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As briefly mentioned above, different breakup tactics vary in degree of how compassionate they are perceived by breakup recipients. Sprecher et al. (2010) found that the breakup tactics perceived as the most uncompassionate were manipulation, distant/mediated communication, and avoidance/withdrawal. Since ghosting behaviors involve indirectly ending a relationship through avoidance and severing established technologically-mediated communication pathways, it would follow that ghosting may be perceived as an inconsiderate breakup strategy. Anecdotal accounts from popular culture articles have demonstrated that negative feelings are harbored as a result of being the recipient of ghosting (Carter, 2013; Spira, 2016), however, the consequences for both recipients and disengagers following the use of ghosting as a breakup strategy have yet to be studied empirically.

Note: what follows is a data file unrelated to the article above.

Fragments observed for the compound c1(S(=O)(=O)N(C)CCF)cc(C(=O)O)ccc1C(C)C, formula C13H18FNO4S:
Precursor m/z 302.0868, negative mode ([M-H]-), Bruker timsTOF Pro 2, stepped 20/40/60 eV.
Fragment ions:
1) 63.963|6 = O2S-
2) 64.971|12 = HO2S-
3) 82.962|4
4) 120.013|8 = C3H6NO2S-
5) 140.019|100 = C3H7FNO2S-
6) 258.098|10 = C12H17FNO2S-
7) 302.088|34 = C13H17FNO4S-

The perception of ghosting in popular culture articles has been largely negative, and ghosting recipients are usually highlighted as targets who experience undue suffering. When considered independently, ghosting may seem like an uncompassionate breakup strategy that exacerbates an already distressing situation. However, when paralleled with a comparable experience (i.e., a traditional breakup), post-breakup outcomes that may seem unique to ghosting breakups become less apparent. In both our samples direct breakups were found to be more distressing than breakups that ended through ghosting (though both instances were exploratory and did not account for inflated Type I error). Furthermore, when commitment was added as a covariate across both samples, the amount of reported breakup distress between direct and ghosting breakups became indistinguishable. When relationship length was controlled for in Sample A, the effect of breakup strategy disappeared, however, in Sample B, the effect remained statistically significant. This suggests that commitment, and perhaps to a lesser extent relationship length, have a greater influence over experiences of post-breakup distress than the breakup strategy that was used to facilitate relationship dissolution. Further research will be needed to identify and quantify potential differences in post-breakup outcomes between breakup strategies if such differences exist. 041b061a72